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Dirty Rotten Scoundrels (1988)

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4 Stars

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Dirty Rotten Scoundrels (1988)

by Kevin Conner

©7-23-2014

IMDB Entry and source image credit: http://www.imdb.com/title/tt0095031/
images are copyright their respective owners, and are used under fair use.


The Review

“Dirty Rotten Scoundrels” is a movie about despicable confidence artists who take other people’s money, and it’s fun! This movie is fun because you can actually enjoy the idea that Michael Caine’s victims deserve to be taken (as they, themselves, are despicable). You can actually enjoy the idea that Michael Caine is teaching Steve Martin a lesson (who is a slimeball). You can also actually enjoy the ending.

Lawrence Jamieson (Michael Caine) is a confidence man who enjoys taking slimy rich broads for every penny he can, while keeping them on his hook. On his way back to his villa, he runs into a low rent conman by the name of Freddy Benson (Steve Martin), who applauds himself for taking $20 from random women every few hours or so. Lawrence can’t stand this (especially since Freddy is conning women who should not be conned), and tries a number of methods to eject Freddy from his home and territory. Freddy beats each of Lawrence’s attempts through dumb luck and bad decisions, until he eventually figures out what’s been going on. Eventually Freddy comes up with blackmail on Lawrence, forcing Lawrence to take him under his wing and teach him how to make the big bucks. Lawrence sees this as an opportunity to end Freddy’s involvement, and things go well until Freddy decides to break up the act. It’s then that the competition between the two really begins, as they tag a mark in a bet to determine who should leave or stay in the town.

All of this buildup happens within the first quarter of the movie, and while enjoyable, it doesn’t even touch the twists, cons and con-backs between the two until the fantastic ending. There is so much more to the movie that I have left out for the sole purpose of not wanting to risk ruining enjoyable spoilers.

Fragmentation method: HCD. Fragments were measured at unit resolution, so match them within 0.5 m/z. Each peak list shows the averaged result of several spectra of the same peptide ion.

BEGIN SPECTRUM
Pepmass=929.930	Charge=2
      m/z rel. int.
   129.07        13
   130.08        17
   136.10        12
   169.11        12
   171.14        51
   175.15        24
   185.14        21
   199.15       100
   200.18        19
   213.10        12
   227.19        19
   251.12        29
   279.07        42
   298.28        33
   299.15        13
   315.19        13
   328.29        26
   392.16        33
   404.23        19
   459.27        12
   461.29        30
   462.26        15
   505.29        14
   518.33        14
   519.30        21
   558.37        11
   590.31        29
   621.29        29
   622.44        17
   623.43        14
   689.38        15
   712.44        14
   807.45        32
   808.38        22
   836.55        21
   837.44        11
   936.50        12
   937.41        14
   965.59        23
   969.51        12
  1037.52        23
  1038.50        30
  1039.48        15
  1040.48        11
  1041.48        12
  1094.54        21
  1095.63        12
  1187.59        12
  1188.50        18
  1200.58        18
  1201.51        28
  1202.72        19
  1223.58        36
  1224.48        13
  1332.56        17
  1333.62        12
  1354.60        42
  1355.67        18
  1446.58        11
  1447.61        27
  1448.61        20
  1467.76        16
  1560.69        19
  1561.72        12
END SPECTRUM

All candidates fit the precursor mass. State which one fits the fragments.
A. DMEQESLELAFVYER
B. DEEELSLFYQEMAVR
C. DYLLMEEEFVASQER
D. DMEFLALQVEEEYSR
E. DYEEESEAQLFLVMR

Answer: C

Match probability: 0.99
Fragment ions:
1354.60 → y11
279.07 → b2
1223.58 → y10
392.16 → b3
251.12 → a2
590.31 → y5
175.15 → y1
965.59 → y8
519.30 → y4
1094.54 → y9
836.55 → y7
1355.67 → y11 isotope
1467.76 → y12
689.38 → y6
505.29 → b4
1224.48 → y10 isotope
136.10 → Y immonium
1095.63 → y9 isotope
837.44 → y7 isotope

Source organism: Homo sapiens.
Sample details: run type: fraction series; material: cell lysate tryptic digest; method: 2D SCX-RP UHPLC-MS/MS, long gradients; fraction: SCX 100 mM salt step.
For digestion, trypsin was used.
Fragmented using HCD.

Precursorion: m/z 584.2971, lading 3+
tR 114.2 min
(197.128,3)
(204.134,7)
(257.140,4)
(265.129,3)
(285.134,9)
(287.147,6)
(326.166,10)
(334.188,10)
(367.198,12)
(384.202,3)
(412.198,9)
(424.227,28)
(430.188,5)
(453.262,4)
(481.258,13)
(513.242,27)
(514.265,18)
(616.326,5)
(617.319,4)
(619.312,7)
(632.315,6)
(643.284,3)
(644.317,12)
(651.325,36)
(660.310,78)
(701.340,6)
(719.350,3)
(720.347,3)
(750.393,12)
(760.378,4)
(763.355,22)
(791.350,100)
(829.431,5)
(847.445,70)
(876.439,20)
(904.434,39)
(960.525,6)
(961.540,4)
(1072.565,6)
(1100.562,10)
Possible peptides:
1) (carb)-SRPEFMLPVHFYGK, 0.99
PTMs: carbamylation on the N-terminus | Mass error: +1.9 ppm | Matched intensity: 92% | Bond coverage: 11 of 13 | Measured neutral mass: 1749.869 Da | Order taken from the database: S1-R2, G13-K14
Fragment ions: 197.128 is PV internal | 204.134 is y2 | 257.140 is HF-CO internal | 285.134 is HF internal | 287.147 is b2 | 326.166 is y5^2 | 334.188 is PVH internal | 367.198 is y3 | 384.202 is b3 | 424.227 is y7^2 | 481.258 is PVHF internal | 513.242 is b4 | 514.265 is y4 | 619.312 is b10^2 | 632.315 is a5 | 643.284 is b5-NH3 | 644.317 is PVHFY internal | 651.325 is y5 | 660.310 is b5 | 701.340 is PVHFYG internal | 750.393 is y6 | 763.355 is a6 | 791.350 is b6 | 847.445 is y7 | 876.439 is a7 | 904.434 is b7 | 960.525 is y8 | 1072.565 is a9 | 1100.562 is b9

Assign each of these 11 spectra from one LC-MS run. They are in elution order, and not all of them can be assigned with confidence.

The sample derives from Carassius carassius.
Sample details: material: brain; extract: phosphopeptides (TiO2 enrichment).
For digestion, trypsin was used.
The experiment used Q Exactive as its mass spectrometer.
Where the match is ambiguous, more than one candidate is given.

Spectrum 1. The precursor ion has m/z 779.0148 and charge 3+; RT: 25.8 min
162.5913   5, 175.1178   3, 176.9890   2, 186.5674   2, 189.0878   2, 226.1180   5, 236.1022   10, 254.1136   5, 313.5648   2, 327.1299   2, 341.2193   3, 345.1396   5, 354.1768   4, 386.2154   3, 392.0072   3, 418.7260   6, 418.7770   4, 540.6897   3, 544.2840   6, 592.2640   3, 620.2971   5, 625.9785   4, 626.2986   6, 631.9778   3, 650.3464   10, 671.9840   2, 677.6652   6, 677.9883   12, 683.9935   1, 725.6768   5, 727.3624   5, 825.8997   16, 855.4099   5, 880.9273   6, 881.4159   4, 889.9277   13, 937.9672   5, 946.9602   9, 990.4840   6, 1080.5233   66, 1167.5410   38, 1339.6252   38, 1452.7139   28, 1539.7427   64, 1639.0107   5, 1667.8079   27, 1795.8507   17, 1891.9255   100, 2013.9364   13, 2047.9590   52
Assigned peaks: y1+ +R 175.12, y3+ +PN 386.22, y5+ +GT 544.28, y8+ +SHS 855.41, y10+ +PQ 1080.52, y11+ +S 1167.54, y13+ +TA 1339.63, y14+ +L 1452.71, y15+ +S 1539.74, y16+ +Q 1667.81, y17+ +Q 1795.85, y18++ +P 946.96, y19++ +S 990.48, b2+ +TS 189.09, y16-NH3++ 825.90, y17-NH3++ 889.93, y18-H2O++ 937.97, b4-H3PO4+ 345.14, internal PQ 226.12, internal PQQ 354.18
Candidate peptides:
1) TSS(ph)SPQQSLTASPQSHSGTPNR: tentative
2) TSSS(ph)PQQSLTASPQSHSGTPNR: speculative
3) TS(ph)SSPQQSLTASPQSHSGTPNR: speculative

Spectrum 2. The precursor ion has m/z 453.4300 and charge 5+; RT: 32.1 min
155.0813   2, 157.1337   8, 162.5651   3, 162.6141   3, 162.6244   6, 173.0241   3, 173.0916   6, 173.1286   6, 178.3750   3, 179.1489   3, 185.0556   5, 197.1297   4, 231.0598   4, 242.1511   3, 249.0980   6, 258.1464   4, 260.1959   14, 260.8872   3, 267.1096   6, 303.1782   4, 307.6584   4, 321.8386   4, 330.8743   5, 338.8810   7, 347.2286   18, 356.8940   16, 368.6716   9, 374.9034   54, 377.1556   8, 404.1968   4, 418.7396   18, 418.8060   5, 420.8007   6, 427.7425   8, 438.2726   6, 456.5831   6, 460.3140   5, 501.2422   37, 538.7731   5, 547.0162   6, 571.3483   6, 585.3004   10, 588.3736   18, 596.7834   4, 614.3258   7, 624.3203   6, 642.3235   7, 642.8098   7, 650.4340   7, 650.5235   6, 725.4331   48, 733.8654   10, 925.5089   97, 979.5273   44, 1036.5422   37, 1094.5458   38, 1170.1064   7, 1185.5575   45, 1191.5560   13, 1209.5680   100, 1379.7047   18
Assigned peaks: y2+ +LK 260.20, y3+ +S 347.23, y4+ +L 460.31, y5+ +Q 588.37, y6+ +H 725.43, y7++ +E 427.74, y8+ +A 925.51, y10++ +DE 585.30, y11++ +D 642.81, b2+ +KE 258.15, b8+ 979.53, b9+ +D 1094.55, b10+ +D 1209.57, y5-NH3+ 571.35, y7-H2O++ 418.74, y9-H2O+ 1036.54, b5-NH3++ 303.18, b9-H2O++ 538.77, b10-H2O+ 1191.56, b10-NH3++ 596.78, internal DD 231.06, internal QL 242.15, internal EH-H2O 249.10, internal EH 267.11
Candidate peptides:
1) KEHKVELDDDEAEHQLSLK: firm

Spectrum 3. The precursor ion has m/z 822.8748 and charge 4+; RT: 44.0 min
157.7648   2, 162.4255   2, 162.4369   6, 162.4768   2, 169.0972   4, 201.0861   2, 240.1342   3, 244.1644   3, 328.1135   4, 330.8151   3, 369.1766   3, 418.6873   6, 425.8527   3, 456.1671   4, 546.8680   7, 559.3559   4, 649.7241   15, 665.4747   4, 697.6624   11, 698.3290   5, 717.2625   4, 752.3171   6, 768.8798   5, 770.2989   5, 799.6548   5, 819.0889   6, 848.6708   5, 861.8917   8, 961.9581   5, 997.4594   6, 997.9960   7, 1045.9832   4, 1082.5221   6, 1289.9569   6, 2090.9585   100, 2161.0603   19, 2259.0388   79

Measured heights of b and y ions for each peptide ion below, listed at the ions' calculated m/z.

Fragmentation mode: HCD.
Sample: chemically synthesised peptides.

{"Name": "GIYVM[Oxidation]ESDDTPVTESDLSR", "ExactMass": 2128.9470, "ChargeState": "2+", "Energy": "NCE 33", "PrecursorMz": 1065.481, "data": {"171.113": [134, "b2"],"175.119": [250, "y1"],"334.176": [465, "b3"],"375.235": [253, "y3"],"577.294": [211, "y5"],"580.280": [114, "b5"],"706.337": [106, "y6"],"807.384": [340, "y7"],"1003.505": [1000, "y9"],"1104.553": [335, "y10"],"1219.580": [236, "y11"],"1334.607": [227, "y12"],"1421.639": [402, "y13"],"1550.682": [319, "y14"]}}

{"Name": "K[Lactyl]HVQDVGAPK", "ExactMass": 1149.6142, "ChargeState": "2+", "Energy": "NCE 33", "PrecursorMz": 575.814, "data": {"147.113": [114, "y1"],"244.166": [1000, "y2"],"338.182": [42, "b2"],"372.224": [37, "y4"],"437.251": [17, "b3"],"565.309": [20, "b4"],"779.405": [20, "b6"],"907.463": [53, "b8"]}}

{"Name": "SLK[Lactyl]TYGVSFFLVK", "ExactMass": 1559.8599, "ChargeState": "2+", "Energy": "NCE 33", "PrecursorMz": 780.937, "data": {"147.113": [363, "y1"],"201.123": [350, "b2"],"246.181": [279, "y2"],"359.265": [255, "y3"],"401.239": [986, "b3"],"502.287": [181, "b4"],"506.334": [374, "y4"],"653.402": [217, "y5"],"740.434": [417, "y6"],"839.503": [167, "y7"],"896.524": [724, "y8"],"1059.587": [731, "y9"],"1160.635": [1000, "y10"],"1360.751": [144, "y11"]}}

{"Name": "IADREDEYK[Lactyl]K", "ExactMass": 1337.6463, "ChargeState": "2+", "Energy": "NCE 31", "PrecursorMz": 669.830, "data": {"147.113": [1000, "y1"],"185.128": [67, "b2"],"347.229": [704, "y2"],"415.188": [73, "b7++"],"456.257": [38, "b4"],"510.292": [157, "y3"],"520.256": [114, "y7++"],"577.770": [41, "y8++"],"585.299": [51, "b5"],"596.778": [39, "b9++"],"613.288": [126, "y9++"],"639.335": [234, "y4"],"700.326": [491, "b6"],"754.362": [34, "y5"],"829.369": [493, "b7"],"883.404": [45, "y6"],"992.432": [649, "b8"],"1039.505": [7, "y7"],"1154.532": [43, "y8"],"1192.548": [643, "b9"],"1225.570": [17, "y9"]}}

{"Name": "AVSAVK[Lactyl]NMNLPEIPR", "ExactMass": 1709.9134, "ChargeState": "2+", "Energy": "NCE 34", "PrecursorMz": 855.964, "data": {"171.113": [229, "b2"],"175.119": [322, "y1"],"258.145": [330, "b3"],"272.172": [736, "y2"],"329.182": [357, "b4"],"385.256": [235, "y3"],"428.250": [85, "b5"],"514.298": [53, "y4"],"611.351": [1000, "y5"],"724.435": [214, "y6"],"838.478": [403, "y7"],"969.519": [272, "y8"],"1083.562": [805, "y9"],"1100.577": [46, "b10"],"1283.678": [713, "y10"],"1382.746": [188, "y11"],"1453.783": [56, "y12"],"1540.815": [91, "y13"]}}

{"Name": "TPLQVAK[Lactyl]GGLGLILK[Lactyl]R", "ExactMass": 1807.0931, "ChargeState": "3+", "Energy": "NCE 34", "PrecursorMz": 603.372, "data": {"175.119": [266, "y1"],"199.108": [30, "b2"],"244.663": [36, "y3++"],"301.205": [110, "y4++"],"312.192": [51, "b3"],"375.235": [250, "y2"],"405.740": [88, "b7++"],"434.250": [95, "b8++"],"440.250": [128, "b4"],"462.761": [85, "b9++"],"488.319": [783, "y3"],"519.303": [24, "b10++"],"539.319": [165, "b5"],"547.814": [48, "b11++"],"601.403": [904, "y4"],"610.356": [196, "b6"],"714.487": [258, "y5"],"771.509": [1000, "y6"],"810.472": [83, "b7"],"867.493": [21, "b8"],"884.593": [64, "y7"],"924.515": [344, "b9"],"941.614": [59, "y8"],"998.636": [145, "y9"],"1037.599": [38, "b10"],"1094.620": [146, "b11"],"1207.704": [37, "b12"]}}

The script and direction is wonderful, and while it may touch on a tense moment that could easily blow the scene, the writers and the director (Frank Oz) both knew when to pull you back just before it became too much. The sound is excellent, and so is the editing. In fact, the editing hits the comedic moments right on the head, a difficulty in comedic timing. The only complaint I have, literally, the only complaint, is that Steve Martin hams up his act like he did in “The Jerk”. In some ways this is good, because Steve Martin’s character is a terrible conman, but at the same time it kills some of the believability that he could’ve lasted more than 5 minutes as any conman. I do believe he should’ve dialed it down just a bit, but, it is Steve Martin, and it is still an enjoyable performance.

Many people who have been conned may find the subject objectionable, just as those who are victims of mafia violence would not like movies which glorify mafia related violence, that’s because the characters are glorified. Probably the only defense of this subject matter is that Michael Caine’s character (Lawrence) really does only target those “normal people” who are completely slimy themselves. There are plenty of despicable people I have met who need to be treated to his kind of con, and it’s sort of a ‘Robin Hood’ like fantasy to imagine them being taken. I use ‘Robin Hood’ loosely, because Lawrence keeps the money for himself. But, at least he’s cultured.

All in all, I think this is a great movie for its genre. Every level of production was well sculpted, with top notch (not perfect, but top notch) acting as icing on the cake. If you can find some amount of enjoyment in rooting for the rise and fall of conmen in a comedic atmosphere, then you will probably enjoy this film. It’s one of Frank Oz’s top ranking gems, and it was complimented with an equally expertly crafted script! I am sure some people may not enjoy this movie, but if you can take “Hogan’s Heroes” style comedy (which did feature a number of cons), and the subject (conmen whom you wish to see succeed and fail), then you should probably put this on your viewing list.

Production: 4

Direction: 4

Script: 3 3/4

Acting: 3 1/2

Editing: 4

Sound: 4

Overall (rounded up) 4 out of 4


Cast and Production Information

Steve Martin

Michael Caine

Glenne Headly

Anton Rodgers

Barbara Harris

Ian McDiarmid

(with many more)

Writing Credits:

Dale Launer

Stanley Shapiro

Paul Henning

Directed by:

Frank Oz

Production Companies:

Orion Pictures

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